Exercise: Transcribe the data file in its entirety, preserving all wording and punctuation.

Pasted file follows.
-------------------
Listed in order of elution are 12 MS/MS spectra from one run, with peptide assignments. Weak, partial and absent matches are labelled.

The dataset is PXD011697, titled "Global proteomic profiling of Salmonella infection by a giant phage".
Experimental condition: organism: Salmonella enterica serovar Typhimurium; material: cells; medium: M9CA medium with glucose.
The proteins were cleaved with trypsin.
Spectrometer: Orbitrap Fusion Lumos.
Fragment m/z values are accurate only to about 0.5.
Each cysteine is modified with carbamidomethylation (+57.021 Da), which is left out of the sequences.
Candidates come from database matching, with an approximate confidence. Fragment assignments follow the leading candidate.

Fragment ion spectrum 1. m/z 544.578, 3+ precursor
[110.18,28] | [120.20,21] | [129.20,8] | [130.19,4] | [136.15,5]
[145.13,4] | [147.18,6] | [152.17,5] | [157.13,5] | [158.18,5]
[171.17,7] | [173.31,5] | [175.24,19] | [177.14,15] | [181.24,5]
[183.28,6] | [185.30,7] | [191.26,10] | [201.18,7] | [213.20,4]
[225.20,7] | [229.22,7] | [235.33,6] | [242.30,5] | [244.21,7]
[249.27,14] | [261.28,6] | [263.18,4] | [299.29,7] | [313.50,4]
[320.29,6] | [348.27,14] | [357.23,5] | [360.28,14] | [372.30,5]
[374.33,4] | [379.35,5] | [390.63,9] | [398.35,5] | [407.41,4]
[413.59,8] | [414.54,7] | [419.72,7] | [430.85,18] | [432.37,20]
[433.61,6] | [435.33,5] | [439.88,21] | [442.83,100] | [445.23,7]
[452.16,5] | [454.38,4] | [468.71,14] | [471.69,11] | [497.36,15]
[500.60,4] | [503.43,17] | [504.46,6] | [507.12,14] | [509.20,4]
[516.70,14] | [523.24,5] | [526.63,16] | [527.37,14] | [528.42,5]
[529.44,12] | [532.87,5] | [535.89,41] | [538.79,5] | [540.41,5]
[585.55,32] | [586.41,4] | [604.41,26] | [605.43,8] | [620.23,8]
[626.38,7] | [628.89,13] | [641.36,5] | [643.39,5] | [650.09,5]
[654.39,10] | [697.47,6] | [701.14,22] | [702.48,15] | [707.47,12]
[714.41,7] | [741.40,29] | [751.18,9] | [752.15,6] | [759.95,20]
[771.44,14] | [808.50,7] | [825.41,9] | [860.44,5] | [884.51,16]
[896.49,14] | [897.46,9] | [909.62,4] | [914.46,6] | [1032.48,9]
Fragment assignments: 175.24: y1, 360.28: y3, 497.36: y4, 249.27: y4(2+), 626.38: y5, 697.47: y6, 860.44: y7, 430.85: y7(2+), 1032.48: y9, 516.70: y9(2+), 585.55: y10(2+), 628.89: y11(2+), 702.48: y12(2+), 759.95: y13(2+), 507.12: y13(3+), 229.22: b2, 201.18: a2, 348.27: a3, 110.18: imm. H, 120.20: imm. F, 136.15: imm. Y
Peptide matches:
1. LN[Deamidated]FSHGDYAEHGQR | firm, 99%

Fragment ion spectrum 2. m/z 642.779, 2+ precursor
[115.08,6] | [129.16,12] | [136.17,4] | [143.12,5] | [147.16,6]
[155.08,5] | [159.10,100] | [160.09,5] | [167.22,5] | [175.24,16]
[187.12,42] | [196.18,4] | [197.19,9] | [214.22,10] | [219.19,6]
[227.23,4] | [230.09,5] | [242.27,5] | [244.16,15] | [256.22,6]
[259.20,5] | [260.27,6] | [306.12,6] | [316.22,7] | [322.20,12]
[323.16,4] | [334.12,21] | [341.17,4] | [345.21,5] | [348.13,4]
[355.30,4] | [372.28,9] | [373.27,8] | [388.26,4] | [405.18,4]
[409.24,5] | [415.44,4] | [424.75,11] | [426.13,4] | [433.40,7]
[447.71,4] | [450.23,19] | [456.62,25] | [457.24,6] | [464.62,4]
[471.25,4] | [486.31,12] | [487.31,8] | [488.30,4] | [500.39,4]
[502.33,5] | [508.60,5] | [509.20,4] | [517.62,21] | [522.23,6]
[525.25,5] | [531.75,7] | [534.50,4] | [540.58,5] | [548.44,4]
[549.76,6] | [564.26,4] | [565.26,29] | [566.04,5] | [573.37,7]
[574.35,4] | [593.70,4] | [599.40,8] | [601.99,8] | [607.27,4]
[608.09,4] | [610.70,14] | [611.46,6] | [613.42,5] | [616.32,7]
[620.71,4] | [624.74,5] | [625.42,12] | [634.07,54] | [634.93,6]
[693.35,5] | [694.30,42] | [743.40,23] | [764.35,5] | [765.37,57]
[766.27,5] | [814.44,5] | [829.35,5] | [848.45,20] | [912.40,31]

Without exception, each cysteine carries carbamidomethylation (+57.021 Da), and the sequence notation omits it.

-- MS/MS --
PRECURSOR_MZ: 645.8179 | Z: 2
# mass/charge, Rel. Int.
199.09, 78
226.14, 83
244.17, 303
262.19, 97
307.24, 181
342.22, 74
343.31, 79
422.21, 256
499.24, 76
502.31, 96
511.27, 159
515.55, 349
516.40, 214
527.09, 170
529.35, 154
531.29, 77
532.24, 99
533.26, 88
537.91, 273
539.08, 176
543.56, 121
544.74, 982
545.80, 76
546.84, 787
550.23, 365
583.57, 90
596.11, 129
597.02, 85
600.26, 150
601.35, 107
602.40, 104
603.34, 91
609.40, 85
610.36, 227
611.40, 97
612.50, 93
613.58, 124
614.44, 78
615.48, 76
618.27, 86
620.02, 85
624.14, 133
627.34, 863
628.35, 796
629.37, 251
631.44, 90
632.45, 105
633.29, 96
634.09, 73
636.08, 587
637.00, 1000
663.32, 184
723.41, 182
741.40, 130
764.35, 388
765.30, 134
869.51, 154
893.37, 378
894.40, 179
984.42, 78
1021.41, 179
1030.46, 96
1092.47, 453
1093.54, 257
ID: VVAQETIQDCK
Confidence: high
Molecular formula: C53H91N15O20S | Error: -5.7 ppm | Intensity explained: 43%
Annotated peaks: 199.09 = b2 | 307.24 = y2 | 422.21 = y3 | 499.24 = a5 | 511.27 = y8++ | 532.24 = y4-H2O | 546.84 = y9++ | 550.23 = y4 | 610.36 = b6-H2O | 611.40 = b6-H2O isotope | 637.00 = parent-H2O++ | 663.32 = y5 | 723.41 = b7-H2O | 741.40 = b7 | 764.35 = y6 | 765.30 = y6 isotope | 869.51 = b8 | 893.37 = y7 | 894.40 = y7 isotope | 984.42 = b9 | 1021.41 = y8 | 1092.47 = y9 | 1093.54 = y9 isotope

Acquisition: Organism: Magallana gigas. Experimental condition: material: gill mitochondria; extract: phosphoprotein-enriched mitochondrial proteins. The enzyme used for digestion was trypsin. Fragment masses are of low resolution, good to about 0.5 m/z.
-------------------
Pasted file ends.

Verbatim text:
Listed in order of elution are 12 MS/MS spectra from one run, with peptide assignments. Weak, partial and absent matches are labelled.

The dataset is PXD011697, titled "Global proteomic profiling of Salmonella infection by a giant phage".
Experimental condition: organism: Salmonella enterica serovar Typhimurium; material: cells; medium: M9CA medium with glucose.
The proteins were cleaved with trypsin.
Spectrometer: Orbitrap Fusion Lumos.
Fragment m/z values are accurate only to about 0.5.
Each cysteine is modified with carbamidomethylation (+57.021 Da), which is left out of the sequences.
Candidates come from database matching, with an approximate confidence. Fragment assignments follow the leading candidate.

Fragment ion spectrum 1. m/z 544.578, 3+ precursor
[110.18,28] | [120.20,21] | [129.20,8] | [130.19,4] | [136.15,5]
[145.13,4] | [147.18,6] | [152.17,5] | [157.13,5] | [158.18,5]
[171.17,7] | [173.31,5] | [175.24,19] | [177.14,15] | [181.24,5]
[183.28,6] | [185.30,7] | [191.26,10] | [201.18,7] | [213.20,4]
[225.20,7] | [229.22,7] | [235.33,6] | [242.30,5] | [244.21,7]
[249.27,14] | [261.28,6] | [263.18,4] | [299.29,7] | [313.50,4]
[320.29,6] | [348.27,14] | [357.23,5] | [360.28,14] | [372.30,5]
[374.33,4] | [379.35,5] | [390.63,9] | [398.35,5] | [407.41,4]
[413.59,8] | [414.54,7] | [419.72,7] | [430.85,18] | [432.37,20]
[433.61,6] | [435.33,5] | [439.88,21] | [442.83,100] | [445.23,7]
[452.16,5] | [454.38,4] | [468.71,14] | [471.69,11] | [497.36,15]
[500.60,4] | [503.43,17] | [504.46,6] | [507.12,14] | [509.20,4]
[516.70,14] | [523.24,5] | [526.63,16] | [527.37,14] | [528.42,5]
[529.44,12] | [532.87,5] | [535.89,41] | [538.79,5] | [540.41,5]
[585.55,32] | [586.41,4] | [604.41,26] | [605.43,8] | [620.23,8]
[626.38,7] | [628.89,13] | [641.36,5] | [643.39,5] | [650.09,5]
[654.39,10] | [697.47,6] | [701.14,22] | [702.48,15] | [707.47,12]
[714.41,7] | [741.40,29] | [751.18,9] | [752.15,6] | [759.95,20]
[771.44,14] | [808.50,7] | [825.41,9] | [860.44,5] | [884.51,16]
[896.49,14] | [897.46,9] | [909.62,4] | [914.46,6] | [1032.48,9]
Fragment assignments: 175.24: y1, 360.28: y3, 497.36: y4, 249.27: y4(2+), 626.38: y5, 697.47: y6, 860.44: y7, 430.85: y7(2+), 1032.48: y9, 516.70: y9(2+), 585.55: y10(2+), 628.89: y11(2+), 702.48: y12(2+), 759.95: y13(2+), 507.12: y13(3+), 229.22: b2, 201.18: a2, 348.27: a3, 110.18: imm. H, 120.20: imm. F, 136.15: imm. Y
Peptide matches:
1. LN[Deamidated]FSHGDYAEHGQR | firm, 99%

Fragment ion spectrum 2. m/z 642.779, 2+ precursor
[115.08,6] | [129.16,12] | [136.17,4] | [143.12,5] | [147.16,6]
[155.08,5] | [159.10,100] | [160.09,5] | [167.22,5] | [175.24,16]
[187.12,42] | [196.18,4] | [197.19,9] | [214.22,10] | [219.19,6]
[227.23,4] | [230.09,5] | [242.27,5] | [244.16,15] | [256.22,6]
[259.20,5] | [260.27,6] | [306.12,6] | [316.22,7] | [322.20,12]
[323.16,4] | [334.12,21] | [341.17,4] | [345.21,5] | [348.13,4]
[355.30,4] | [372.28,9] | [373.27,8] | [388.26,4] | [405.18,4]
[409.24,5] | [415.44,4] | [424.75,11] | [426.13,4] | [433.40,7]
[447.71,4] | [450.23,19] | [456.62,25] | [457.24,6] | [464.62,4]
[471.25,4] | [486.31,12] | [487.31,8] | [488.30,4] | [500.39,4]
[502.33,5] | [508.60,5] | [509.20,4] | [517.62,21] | [522.23,6]
[525.25,5] | [531.75,7] | [534.50,4] | [540.58,5] | [548.44,4]
[549.76,6] | [564.26,4] | [565.26,29] | [566.04,5] | [573.37,7]
[574.35,4] | [593.70,4] | [599.40,8] | [601.99,8] | [607.27,4]
[608.09,4] | [610.70,14] | [611.46,6] | [613.42,5] | [616.32,7]
[620.71,4] | [624.74,5] | [625.42,12] | [634.07,54] | [634.93,6]
[693.35,5] | [694.30,42] | [743.40,23] | [764.35,5] | [765.37,57]
[766.27,5] | [814.44,5] | [829.35,5] | [848.45,20] | [912.40,31]

Without exception, each cysteine carries carbamidomethylation (+57.021 Da), and the sequence notation omits it.

-- MS/MS --
PRECURSOR_MZ: 645.8179 | Z: 2
# mass/charge, Rel. Int.
199.09, 78
226.14, 83
244.17, 303
262.19, 97
307.24, 181
342.22, 74
343.31, 79
422.21, 256
499.24, 76
502.31, 96
511.27, 159
515.55, 349
516.40, 214
527.09, 170
529.35, 154
531.29, 77
532.24, 99
533.26, 88
537.91, 273
539.08, 176
543.56, 121
544.74, 982
545.80, 76
546.84, 787
550.23, 365
583.57, 90
596.11, 129
597.02, 85
600.26, 150
601.35, 107
602.40, 104
603.34, 91
609.40, 85
610.36, 227
611.40, 97
612.50, 93
613.58, 124
614.44, 78
615.48, 76
618.27, 86
620.02, 85
624.14, 133
627.34, 863
628.35, 796
629.37, 251
631.44, 90
632.45, 105
633.29, 96
634.09, 73
636.08, 587
637.00, 1000
663.32, 184
723.41, 182
741.40, 130
764.35, 388
765.30, 134
869.51, 154
893.37, 378
894.40, 179
984.42, 78
1021.41, 179
1030.46, 96
1092.47, 453
1093.54, 257
ID: VVAQETIQDCK
Confidence: high
Molecular formula: C53H91N15O20S | Error: -5.7 ppm | Intensity explained: 43%
Annotated peaks: 199.09 = b2 | 307.24 = y2 | 422.21 = y3 | 499.24 = a5 | 511.27 = y8++ | 532.24 = y4-H2O | 546.84 = y9++ | 550.23 = y4 | 610.36 = b6-H2O | 611.40 = b6-H2O isotope | 637.00 = parent-H2O++ | 663.32 = y5 | 723.41 = b7-H2O | 741.40 = b7 | 764.35 = y6 | 765.30 = y6 isotope | 869.51 = b8 | 893.37 = y7 | 894.40 = y7 isotope | 984.42 = b9 | 1021.41 = y8 | 1092.47 = y9 | 1093.54 = y9 isotope

Acquisition: Organism: Magallana gigas. Experimental condition: material: gill mitochondria; extract: phosphoprotein-enriched mitochondrial proteins. The enzyme used for digestion was trypsin. Fragment masses are of low resolution, good to about 0.5 m/z.